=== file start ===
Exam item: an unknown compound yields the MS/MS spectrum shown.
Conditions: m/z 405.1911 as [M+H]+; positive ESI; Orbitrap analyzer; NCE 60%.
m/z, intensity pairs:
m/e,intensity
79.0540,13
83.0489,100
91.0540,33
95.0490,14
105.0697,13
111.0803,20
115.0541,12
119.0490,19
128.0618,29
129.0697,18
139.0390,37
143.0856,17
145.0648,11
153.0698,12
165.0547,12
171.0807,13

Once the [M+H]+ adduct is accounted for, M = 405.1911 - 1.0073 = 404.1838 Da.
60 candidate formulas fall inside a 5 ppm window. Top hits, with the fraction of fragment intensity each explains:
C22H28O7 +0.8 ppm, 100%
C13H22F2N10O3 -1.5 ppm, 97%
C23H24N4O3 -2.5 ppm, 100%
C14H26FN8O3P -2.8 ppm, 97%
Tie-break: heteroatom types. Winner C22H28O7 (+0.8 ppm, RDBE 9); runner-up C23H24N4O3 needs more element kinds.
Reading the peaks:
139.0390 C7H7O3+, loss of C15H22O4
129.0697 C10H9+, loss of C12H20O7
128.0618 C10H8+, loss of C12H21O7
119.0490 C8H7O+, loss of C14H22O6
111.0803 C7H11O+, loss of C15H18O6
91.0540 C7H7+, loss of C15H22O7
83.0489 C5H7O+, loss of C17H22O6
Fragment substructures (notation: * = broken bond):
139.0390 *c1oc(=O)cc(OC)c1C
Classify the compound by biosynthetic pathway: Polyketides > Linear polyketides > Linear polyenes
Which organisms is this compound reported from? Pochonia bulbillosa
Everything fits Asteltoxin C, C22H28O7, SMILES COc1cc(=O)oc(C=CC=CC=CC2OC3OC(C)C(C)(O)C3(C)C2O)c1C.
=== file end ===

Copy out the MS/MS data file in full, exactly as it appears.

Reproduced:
Exam item: an unknown compound yields the MS/MS spectrum shown.
Conditions: m/z 405.1911 as [M+H]+; positive ESI; Orbitrap analyzer; NCE 60%.
m/z, intensity pairs:
m/e,intensity
79.0540,13
83.0489,100
91.0540,33
95.0490,14
105.0697,13
111.0803,20
115.0541,12
119.0490,19
128.0618,29
129.0697,18
139.0390,37
143.0856,17
145.0648,11
153.0698,12
165.0547,12
171.0807,13

Once the [M+H]+ adduct is accounted for, M = 405.1911 - 1.0073 = 404.1838 Da.
60 candidate formulas fall inside a 5 ppm window. Top hits, with the fraction of fragment intensity each explains:
C22H28O7 +0.8 ppm, 100%
C13H22F2N10O3 -1.5 ppm, 97%
C23H24N4O3 -2.5 ppm, 100%
C14H26FN8O3P -2.8 ppm, 97%
Tie-break: heteroatom types. Winner C22H28O7 (+0.8 ppm, RDBE 9); runner-up C23H24N4O3 needs more element kinds.
Reading the peaks:
139.0390 C7H7O3+, loss of C15H22O4
129.0697 C10H9+, loss of C12H20O7
128.0618 C10H8+, loss of C12H21O7
119.0490 C8H7O+, loss of C14H22O6
111.0803 C7H11O+, loss of C15H18O6
91.0540 C7H7+, loss of C15H22O7
83.0489 C5H7O+, loss of C17H22O6
Fragment substructures (notation: * = broken bond):
139.0390 *c1oc(=O)cc(OC)c1C
Classify the compound by biosynthetic pathway: Polyketides > Linear polyketides > Linear polyenes
Which organisms is this compound reported from? Pochonia bulbillosa
Everything fits Asteltoxin C, C22H28O7, SMILES COc1cc(=O)oc(C=CC=CC=CC2OC3OC(C)C(C)(O)C3(C)C2O)c1C.